off we go! travel blog

A stroll along the beach before we set off. Lovely golden sands with ap few very large rocks (would have thought this would be hazardous for the surfers, but they seemed to manage). Many surfers at 6 in the morning, but by the time we left the beach was deserted.

We followed the Hastings River Drive back to the Pacific Highway and once again headed north. The Highway varied from a full four lane motorway standard road to ?a simple two-way road, but they were in the process of upgrading the highway to four lanes. A long term project by the looks of progress.

We stopped off at Kempsey, where Ruth had found that the visitor centre had an aboriginal art centre attached. Not sure about the art, but we got dragged into conversation about our travels and what the area had to offer us by a very friendly volunteer at the I-site. Took us a while to make our excuses! On up the Highway to Fredo's Pies, a bakery that produced all manner of pies, including kangaroo, crocodile, wild pig, chicken with various additions and the same for beef and lamb, over 160 different pies, it was said. We bought the kangaroo and the Moroccan lamb, both very tasty.

Back, once again to the Pacific Highway, following the Macleay River towards the coast but the Highway stayed inland and up through the Yarriabini National Park, mostly native forests, that seemed to go on for miles and miles. Eventually we dropped down to the coast at Nambucca Heads, where we went for a stroll along the beach. On again along the Highway to the Bongil Bongil National Park. Ruth had read there were many koala here; we spent some time driving through and walking through the forest around The village of Reston but saw no koala. We did hear two bower birds (we now know them to be Eastern Whip birds, males calling for females!) but were unable to see them. Disappointing. 

The pacific Highway was being rebuilt and widened around here so we took the scenic route through Sawtell and Boambee to Coffs Harbour were we camped for the night. This time we stayed at a commercial site, it had good reviews and for good reason. The site was well laid out, good facilities, and a mixture of cabins, tents and campers, all spa paced out with many tres on the site. It was close to the beach and the Richmond River, so we took a walk out onto the beach where some sort of festival/gathering was taking place. Someone wailing and playing his guitar seemed to be the main event, fortunately he stopped when it got dark about an hour later.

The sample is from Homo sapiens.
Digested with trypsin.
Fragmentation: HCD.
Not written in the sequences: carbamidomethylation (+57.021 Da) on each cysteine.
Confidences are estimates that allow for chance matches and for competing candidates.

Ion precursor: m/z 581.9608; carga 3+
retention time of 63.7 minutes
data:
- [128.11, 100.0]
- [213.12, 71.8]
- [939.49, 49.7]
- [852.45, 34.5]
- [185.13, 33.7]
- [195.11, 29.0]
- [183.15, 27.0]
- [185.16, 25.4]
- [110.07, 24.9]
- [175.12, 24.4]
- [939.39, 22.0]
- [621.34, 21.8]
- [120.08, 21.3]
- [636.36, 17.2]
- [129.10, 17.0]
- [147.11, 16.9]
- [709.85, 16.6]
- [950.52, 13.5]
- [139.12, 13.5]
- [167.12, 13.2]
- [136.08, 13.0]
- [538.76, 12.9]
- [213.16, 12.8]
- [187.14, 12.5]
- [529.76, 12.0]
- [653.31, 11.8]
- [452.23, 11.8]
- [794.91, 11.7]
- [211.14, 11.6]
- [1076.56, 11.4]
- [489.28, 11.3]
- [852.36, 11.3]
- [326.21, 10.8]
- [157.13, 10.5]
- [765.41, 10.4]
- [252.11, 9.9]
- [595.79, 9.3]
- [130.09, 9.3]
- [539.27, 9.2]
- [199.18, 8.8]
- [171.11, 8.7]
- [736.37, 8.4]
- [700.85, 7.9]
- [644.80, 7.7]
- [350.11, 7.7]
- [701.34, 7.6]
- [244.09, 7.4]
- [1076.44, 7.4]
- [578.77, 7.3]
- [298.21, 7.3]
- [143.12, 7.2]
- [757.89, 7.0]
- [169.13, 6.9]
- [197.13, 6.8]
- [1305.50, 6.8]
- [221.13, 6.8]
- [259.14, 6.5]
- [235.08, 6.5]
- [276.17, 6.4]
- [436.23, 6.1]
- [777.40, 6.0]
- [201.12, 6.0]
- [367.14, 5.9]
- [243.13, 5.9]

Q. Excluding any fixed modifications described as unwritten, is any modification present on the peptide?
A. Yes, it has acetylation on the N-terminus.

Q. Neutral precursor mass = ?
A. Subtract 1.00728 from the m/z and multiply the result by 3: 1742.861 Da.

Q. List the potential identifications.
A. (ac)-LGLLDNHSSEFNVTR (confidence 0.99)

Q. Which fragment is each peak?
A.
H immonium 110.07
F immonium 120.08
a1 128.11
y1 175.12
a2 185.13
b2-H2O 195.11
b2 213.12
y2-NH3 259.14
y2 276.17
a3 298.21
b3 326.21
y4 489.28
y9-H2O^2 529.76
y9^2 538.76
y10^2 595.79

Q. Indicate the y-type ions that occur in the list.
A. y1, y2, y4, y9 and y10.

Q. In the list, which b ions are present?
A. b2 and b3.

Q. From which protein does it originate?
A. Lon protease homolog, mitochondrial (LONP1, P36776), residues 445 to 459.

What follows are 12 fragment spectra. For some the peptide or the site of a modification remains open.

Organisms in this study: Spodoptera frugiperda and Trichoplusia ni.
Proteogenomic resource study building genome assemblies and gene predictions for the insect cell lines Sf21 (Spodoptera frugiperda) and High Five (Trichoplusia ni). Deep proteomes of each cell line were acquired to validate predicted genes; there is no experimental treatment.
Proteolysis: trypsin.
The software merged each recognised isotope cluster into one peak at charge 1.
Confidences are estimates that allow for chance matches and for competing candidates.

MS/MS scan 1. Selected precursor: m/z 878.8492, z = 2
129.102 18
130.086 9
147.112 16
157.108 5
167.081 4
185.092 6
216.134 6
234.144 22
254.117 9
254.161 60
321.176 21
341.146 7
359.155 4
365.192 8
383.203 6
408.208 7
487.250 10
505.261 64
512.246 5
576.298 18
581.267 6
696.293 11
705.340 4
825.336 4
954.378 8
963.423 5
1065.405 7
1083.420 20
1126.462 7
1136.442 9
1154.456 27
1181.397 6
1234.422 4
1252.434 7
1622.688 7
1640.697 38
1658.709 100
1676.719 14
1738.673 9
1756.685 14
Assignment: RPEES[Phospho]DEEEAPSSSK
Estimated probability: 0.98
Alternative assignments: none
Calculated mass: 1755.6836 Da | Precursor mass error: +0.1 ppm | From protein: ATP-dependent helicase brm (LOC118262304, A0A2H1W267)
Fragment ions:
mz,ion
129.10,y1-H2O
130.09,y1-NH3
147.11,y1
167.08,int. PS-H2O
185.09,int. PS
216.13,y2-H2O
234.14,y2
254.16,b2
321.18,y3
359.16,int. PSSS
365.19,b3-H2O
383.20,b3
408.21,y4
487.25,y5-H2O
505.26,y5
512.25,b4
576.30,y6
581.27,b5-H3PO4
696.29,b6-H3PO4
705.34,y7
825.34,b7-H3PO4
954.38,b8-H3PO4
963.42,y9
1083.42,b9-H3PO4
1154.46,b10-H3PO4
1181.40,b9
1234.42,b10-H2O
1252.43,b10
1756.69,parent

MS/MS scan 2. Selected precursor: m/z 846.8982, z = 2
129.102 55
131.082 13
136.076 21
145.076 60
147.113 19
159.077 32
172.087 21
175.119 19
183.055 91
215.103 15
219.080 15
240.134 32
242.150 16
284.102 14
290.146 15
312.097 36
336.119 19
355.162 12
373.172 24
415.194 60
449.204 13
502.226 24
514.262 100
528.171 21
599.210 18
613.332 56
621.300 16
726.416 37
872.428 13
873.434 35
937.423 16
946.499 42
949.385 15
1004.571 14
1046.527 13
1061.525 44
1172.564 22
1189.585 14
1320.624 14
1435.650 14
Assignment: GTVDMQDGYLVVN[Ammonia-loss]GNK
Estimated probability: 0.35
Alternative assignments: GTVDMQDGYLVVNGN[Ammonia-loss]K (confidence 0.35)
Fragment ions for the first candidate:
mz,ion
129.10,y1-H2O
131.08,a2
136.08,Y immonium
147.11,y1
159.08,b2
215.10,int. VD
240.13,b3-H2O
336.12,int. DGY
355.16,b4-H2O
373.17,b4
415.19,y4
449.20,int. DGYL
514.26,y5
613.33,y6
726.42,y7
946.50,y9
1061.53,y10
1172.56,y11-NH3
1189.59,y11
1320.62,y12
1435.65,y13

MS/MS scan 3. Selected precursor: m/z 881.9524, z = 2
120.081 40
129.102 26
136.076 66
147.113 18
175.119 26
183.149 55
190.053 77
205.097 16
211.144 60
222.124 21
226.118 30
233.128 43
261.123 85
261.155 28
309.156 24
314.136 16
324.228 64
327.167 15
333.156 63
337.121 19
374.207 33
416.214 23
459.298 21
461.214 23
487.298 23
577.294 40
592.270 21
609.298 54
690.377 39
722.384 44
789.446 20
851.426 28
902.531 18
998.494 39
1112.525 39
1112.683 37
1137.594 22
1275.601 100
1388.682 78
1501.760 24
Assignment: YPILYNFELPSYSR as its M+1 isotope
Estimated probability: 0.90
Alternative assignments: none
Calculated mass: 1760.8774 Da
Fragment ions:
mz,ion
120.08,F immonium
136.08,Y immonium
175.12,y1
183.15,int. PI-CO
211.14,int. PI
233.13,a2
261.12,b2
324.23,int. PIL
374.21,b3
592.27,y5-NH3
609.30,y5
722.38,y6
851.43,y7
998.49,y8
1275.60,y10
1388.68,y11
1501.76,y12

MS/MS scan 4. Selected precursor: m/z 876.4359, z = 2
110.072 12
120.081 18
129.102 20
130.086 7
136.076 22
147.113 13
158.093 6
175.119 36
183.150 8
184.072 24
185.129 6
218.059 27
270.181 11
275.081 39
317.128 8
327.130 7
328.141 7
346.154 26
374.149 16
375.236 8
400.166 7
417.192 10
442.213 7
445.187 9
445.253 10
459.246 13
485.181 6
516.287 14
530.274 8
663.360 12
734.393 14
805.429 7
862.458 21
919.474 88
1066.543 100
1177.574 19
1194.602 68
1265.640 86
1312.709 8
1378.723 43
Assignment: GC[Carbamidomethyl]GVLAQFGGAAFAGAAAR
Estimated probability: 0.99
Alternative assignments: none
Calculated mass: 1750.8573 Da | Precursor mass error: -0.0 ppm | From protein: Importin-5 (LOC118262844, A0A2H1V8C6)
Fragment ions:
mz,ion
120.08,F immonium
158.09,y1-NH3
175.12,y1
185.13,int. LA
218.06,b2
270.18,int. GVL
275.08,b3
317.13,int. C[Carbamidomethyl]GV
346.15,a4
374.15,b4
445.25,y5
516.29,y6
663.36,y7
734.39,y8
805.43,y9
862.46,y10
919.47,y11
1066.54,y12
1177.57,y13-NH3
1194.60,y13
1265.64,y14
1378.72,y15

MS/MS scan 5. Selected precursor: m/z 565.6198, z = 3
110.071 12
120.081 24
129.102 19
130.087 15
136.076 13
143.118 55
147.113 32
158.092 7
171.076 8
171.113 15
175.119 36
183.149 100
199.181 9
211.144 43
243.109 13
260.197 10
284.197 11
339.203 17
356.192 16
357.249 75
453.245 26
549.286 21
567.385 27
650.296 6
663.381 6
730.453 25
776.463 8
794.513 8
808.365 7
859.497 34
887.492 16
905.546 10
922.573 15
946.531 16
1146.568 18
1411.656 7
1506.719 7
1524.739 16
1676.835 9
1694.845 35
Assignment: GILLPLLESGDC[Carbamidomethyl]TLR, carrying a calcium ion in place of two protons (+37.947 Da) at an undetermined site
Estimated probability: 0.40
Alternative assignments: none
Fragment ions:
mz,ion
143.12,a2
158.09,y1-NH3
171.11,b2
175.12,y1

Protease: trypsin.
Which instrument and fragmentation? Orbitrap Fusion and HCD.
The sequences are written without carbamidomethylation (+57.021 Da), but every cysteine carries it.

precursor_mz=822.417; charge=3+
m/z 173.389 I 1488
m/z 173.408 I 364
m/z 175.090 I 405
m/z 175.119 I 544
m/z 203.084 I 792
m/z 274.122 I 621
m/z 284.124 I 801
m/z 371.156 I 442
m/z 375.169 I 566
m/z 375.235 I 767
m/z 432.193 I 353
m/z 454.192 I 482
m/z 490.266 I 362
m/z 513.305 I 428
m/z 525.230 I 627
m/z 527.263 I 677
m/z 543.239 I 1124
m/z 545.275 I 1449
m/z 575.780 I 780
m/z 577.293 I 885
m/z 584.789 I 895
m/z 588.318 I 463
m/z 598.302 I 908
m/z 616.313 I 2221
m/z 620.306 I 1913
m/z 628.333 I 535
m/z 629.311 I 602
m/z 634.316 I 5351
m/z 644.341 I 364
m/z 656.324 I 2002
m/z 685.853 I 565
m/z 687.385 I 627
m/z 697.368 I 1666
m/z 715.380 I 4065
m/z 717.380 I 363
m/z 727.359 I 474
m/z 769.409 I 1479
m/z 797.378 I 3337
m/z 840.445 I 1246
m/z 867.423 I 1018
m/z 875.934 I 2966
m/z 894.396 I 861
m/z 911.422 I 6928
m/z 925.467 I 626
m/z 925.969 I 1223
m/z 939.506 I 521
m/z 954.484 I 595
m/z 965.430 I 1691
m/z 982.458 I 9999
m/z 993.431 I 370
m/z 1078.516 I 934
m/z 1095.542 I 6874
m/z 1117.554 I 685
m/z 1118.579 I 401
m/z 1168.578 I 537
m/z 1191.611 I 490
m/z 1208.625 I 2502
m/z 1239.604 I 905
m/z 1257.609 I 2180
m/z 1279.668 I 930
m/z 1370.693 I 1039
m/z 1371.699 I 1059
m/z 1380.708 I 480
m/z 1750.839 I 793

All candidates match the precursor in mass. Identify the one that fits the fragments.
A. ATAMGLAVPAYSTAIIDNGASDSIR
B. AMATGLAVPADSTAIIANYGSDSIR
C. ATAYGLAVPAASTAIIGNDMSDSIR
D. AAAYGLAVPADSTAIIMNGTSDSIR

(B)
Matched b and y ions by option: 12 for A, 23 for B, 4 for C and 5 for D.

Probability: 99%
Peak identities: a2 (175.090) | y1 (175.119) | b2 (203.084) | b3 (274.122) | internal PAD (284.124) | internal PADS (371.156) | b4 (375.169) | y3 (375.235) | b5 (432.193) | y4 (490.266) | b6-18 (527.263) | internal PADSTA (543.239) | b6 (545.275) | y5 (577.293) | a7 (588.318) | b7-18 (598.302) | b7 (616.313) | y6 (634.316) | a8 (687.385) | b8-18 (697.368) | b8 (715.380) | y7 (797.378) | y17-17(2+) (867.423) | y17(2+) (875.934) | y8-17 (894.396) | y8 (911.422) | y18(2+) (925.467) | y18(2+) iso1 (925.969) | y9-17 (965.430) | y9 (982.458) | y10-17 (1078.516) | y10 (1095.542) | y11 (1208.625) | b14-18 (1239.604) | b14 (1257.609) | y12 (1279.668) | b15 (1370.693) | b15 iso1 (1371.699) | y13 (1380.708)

Laundry duties performed and dinner cooked we retired for the night, but we did see a poster for a guided walk around a nearby headland which included a guide to spotting turtles. We tried to book but the trip was fully booked.

After breakfast the following morning we drove to Look at me Point, near Emerald beach, where the walk was to start, met a lovely lady who was to be the guide, and we were made very welcome. So we joined the walk and the guide proved to be very enthusiastic about turtles in particular and man's impact on the environment in general. She was a fund of knowledge about turtles and particularly the local species, Green and Hawksbill. The walk was a laid path around the Point, all part of the Moonee Beach Reserve, and before long we met several family groups of Eastern Grey Kangaroos, either out in the open or in the low scrubby vegetation. It was fun to watch them they weren't too bothered about us, as it was a popular walk and they were used to people, but didn't allow anyone too close.

On to the Point, another talk about turtles, and this time we saw several coming up for air as she was talking; there was also a sea eagle soaring on the wind, an unforgettable experience. Finally, back to the beach where our guide talked about (turtle) mating, egg laying and hatching and her experiences on some Queensland beaches, catching and counting eggs, and helping an injured female dig a nest. Fascinating stuff. We completed a survey at the end and sort of pledged to remove three pieces of litter from each beach we visited as a start to reduce marine pollution.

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